Black Holes & Co.
Black holes, neutron stars and supernovae: Flight into a black hole, the black hole in the center of the Milky Way, how many different kinds of black hole are there, how black holes light up their neighbourhood
This page features an overview of all our Spotlights dealing with black holes and other compact objects, notably neutron stars. Under the heading Close encounters with black holes, a Spotlight explores what an observer on a space-ship would see as, step by step, the ship approaches a black hole. The texts in the category How to track compact objects explores the phenomena that can be used by astronomers to track black holes and other compact objects in their telescopes, from their gravitational influence on neighbouring stars to the different ways that compact objects have of lighting up their immediate cosmic neighbourhood. The category The physics of black holes is dedicated to general theorems that have been proved about these objects. The category Physics in the background explores some physics that is useful for a better understanding of the Spotlights dealing with black holes and neutron stars.
Close encounters with black holes
How to track compact objects
More about the gravitational influence of black holes and neutron stars on their cosmic surroundings, from the orbits of nearby stars to accretion disks and the associated luminous phenomena.
Not only merging black holes, but also neutron star pairs emit gravitational waves.
How the fact that black holes are very efficient in attracting surrounding matter leads to some of the most spectacularly luminous phenomena in the whole of the cosmos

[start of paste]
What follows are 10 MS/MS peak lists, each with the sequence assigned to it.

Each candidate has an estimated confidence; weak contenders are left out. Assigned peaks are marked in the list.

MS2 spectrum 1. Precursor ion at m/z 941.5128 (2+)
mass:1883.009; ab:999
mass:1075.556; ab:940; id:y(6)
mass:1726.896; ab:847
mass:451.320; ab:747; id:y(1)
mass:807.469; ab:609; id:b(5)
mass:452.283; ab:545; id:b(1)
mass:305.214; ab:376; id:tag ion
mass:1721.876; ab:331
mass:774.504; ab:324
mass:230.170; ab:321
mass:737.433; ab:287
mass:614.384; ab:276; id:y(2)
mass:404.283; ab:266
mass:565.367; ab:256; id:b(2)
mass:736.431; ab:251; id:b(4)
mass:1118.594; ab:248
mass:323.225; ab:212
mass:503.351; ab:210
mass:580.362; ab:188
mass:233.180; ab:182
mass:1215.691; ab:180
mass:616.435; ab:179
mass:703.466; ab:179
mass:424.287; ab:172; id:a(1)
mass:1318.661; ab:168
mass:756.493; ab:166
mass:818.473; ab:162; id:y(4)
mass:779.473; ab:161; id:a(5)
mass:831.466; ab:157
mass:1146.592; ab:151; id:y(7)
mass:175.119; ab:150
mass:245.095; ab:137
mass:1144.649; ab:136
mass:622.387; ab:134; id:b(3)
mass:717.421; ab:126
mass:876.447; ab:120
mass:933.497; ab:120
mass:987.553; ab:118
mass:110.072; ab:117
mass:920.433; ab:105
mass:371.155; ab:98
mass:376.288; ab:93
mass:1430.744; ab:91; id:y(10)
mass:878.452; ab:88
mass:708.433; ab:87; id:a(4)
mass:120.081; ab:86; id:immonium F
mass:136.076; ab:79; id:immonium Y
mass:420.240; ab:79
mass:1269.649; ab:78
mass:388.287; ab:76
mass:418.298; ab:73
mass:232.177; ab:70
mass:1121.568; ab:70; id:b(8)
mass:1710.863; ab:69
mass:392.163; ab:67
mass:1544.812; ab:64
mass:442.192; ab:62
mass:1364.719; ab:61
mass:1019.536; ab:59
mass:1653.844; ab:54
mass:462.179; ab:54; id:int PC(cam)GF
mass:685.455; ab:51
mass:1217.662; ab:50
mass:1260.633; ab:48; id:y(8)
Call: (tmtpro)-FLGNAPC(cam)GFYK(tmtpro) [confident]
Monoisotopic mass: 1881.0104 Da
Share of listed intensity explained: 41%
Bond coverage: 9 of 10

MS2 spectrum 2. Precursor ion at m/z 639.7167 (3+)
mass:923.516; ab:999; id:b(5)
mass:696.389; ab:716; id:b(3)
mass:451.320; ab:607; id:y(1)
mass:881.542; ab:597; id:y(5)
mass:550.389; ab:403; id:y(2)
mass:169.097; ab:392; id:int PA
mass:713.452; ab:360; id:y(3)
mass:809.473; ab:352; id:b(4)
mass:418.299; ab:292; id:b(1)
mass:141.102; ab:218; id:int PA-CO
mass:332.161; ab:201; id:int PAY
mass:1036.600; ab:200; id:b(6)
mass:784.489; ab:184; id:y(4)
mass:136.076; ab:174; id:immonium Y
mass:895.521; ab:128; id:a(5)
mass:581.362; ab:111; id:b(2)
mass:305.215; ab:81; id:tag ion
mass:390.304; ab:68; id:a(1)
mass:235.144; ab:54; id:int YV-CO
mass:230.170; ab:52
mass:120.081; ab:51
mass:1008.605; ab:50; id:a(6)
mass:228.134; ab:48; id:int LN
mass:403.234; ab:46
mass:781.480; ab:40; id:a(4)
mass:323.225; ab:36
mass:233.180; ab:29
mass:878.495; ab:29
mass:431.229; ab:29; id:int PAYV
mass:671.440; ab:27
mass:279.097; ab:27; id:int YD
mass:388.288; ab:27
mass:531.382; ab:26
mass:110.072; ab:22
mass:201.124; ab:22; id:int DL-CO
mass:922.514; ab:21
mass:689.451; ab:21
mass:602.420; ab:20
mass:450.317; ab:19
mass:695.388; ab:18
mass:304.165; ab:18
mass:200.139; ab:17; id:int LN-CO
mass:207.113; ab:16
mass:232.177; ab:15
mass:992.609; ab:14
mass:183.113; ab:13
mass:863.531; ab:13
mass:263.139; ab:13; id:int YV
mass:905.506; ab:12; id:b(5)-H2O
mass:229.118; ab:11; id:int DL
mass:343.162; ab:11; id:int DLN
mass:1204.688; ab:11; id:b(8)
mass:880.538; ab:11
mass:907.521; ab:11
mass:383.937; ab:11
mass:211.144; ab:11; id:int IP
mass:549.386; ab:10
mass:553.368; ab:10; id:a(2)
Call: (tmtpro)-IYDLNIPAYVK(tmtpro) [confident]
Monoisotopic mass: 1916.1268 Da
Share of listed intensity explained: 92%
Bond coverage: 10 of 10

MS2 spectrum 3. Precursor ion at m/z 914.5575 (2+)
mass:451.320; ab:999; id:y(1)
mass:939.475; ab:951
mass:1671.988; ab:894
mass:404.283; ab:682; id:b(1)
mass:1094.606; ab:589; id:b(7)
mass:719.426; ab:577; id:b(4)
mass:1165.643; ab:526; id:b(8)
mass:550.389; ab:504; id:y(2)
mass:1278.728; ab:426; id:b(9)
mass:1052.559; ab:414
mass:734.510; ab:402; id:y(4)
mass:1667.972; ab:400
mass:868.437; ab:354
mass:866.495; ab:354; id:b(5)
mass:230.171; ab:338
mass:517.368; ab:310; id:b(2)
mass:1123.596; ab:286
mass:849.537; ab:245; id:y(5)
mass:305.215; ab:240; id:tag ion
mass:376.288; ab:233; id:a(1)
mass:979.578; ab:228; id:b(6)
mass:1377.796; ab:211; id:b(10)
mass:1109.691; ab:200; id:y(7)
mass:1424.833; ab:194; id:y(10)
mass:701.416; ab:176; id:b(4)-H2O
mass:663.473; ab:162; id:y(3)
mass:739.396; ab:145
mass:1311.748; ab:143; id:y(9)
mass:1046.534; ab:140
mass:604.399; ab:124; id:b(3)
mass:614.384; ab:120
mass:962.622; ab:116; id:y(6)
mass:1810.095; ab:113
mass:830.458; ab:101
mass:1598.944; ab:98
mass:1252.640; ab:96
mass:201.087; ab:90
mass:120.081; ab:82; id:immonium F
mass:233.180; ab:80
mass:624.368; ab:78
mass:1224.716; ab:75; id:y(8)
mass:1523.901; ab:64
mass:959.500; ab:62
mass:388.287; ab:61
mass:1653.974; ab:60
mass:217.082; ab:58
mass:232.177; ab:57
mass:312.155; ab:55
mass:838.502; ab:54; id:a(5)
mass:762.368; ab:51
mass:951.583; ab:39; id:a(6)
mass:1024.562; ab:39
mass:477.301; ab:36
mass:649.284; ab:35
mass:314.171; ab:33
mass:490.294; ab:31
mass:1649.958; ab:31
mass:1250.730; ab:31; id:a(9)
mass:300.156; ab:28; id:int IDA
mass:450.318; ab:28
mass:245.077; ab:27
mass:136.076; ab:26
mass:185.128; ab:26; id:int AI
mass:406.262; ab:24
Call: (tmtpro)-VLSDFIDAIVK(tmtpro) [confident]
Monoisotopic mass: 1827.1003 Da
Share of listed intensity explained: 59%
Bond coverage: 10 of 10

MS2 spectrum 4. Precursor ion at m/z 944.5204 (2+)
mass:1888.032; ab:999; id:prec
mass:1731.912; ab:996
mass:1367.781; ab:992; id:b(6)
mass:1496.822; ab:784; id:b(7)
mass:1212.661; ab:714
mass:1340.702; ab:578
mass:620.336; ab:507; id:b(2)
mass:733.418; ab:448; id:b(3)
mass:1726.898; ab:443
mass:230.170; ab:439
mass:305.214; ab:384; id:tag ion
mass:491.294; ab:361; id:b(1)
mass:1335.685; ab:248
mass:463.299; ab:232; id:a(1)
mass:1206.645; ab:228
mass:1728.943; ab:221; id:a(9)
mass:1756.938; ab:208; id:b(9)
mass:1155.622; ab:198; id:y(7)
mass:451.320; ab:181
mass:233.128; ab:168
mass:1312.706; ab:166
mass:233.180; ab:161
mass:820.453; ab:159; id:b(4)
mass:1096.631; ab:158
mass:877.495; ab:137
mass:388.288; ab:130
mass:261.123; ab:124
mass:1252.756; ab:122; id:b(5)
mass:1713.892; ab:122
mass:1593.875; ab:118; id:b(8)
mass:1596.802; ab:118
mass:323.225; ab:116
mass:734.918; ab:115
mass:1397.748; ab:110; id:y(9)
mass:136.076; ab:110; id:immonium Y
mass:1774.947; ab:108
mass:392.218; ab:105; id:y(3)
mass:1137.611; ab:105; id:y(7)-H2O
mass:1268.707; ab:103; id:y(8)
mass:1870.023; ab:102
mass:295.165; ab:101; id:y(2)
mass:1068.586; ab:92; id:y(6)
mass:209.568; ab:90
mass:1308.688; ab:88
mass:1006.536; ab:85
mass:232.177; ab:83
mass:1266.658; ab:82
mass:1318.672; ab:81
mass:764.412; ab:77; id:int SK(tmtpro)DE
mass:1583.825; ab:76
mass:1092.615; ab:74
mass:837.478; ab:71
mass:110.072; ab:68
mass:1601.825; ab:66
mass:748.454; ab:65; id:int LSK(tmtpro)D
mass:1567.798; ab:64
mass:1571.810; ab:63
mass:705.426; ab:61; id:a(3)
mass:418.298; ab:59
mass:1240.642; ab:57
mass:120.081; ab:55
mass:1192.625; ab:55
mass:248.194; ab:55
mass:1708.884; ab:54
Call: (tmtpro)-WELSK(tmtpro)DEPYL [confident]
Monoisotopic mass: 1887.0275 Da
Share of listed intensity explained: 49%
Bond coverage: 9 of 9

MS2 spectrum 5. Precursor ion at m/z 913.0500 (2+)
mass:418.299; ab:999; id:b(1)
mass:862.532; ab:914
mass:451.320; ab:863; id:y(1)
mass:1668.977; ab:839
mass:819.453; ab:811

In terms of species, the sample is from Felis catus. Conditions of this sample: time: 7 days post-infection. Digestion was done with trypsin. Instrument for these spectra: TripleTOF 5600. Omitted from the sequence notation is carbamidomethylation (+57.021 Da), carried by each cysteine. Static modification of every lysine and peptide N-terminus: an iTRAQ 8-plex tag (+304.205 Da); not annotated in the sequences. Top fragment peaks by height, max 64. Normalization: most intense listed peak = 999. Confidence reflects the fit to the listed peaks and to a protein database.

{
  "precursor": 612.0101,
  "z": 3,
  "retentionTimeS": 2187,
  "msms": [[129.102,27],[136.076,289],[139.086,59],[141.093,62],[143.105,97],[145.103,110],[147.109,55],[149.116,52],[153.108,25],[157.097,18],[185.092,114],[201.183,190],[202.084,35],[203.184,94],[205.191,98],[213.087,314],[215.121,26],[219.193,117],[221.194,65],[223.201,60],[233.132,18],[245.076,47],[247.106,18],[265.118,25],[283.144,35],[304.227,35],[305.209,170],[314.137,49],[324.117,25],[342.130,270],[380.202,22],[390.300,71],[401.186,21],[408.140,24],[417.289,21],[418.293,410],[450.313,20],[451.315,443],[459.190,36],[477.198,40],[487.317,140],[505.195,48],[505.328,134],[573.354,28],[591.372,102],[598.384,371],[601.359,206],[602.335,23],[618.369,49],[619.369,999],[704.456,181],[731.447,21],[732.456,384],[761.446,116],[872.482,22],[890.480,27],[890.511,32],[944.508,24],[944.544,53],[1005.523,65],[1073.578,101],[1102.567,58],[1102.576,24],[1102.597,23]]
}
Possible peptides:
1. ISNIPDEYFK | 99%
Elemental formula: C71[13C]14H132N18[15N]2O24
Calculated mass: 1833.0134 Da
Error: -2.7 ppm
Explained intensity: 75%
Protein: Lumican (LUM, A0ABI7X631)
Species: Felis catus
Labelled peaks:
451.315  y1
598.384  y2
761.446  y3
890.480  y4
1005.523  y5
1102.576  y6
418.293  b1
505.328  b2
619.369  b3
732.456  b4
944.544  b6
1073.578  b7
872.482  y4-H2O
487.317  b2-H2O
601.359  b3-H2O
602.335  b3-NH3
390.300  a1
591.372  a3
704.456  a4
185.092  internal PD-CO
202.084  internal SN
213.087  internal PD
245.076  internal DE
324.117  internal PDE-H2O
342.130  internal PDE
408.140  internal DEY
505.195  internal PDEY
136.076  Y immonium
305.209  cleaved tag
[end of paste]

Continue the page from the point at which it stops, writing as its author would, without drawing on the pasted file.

Albert Einstein predicted their existence back in 1916, and on 14 September 2015 they were directly detected for the first time: Gravitational waves. Two large interferometric detectors of the LIGO Scientific Collaboration with major contributions from German researchers detected the signal known as “GW150914”. The waves originate from the merger of two black holes and are the first direct observation of these exotic objects.
The physics of black holes
In 2020, Roger Penrose was awarded half of the Nobel prize in physics for proving that black hole formation is a robust prediction of Einstein’s general theory of relativity.
Once they have settled down, there are actually only very few different kinds of black hole – find out which, and how black holes shed other distinguishing marks.
How, in one sense, space and time switch their roles inside a black hole – and why this leads to a black hole’s most characteristic property, namely that nothing can get out
Physics in the background
Some information about what is called the conservation of angular momentum, and its consequences for neutron stars, black holes and the matter disks around them